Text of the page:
Judgment is a drug that a lot of us are addicted to. There’s a voice in our head that is continuously on, and we don’t know how to turn it off. IT’s always judging. It’s judging ourselves, it’s judging others, it’s the legal system of our minds.
Because of our past experiences, and other people’s opinions that we’ve picked up over time, we’ve created this voice in our head that is continuously judging ourselves and others, based off of the rules and guidelines we feel we should follow to live a “perfect” life.
What this voice does, is it makes it really easy to point a finger and put blame on someone else, to judge someone else. What we think that does for us, is we think it takes all the anger, frustration, sadness, whatever bad emotion we’re feeling and puts it onto the person we’re judging, but in reality, all it does it call up more of those feelings inside of us. We can’t transfer feelings from ourselves to others no matter how much we may try.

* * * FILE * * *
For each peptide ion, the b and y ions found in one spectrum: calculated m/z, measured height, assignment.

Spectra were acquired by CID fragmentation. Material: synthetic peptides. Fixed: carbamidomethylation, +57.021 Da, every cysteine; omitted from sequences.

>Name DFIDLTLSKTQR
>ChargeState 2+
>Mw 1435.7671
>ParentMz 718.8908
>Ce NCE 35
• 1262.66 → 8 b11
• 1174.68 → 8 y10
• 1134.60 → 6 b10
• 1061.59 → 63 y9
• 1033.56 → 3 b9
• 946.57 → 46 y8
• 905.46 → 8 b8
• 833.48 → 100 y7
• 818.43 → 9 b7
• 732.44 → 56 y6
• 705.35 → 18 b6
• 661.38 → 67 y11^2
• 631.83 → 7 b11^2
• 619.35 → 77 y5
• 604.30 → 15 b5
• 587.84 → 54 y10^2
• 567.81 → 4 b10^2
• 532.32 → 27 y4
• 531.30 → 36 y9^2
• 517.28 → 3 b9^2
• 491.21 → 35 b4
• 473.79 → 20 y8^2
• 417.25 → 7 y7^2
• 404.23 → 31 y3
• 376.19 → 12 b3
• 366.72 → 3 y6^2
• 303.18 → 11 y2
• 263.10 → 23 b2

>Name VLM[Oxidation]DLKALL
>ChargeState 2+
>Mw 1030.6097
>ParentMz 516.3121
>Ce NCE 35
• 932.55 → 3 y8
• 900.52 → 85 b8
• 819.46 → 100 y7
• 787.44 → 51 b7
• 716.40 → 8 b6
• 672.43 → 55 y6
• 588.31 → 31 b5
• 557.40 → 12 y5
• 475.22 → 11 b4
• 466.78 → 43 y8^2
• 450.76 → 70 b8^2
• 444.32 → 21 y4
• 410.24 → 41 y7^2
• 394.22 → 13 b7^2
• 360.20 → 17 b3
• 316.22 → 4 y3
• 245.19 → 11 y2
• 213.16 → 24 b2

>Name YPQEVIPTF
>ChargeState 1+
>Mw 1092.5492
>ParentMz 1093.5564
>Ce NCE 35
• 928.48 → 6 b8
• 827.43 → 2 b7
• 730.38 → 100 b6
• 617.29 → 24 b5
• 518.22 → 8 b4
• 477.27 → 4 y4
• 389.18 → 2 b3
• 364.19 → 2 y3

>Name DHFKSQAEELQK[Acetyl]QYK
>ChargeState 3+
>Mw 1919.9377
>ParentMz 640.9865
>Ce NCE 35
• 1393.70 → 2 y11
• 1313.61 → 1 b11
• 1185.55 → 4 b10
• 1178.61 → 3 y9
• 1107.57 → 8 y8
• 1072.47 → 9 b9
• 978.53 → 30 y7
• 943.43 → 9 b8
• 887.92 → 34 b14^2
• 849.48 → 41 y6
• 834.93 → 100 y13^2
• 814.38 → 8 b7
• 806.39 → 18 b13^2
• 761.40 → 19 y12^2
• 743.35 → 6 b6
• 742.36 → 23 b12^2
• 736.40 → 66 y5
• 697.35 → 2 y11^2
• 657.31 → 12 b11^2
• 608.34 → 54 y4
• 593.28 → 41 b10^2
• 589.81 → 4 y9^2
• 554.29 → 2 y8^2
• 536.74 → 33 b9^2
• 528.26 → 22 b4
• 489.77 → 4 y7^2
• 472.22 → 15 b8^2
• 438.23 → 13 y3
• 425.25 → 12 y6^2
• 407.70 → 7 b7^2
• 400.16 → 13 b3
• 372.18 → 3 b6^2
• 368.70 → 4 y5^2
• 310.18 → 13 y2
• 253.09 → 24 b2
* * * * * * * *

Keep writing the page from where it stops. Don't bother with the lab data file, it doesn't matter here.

So, what do we need to do to enhance our journey? Respect other people’s journeys. We need to learn that everyone else’s journey is just as important as our own.
Even if we get to a place where we find ourselves not judging ourselves as much, if we’re judging everyone outside of us instead, we’re really just judging ourselves without even knowing it.
For example, if I judge someone for who they voted for politically, all I’m doing is making it okay for people to judge me and for who I voted for politically. I’m perpetuating a cycle. Even if you disagree with someone else’s journey, you have to respect it. That doesn’t mean you need to compromise your own morals to respect someone else’s journey, but you’ll find your true morals will be respected when you respect other people’s journeys.
The quickest way to align yourself to your purpose and your journey is to stop judging!
You can do this in multiple ways, but I’ve found it easiest to stop judging by becoming aware. When I notice myself being judgmental, I hold a space of forgiveness and compassion for myself, recognize that I’m in the wrong, no matter if I agree or disagree with who I’m judging, and change my perspective.
Judgment won’t get us anywhere. If I find myself judging someone else because I strongly disagree with them, I try to hold a space of kindness and compassion for them as well, because if they’re doing something to hurt someone else, it’s because they’re in pain themselves, and they’re just spreading what they know.
Get into a place of nonjudgment and watch how much your journey progresses.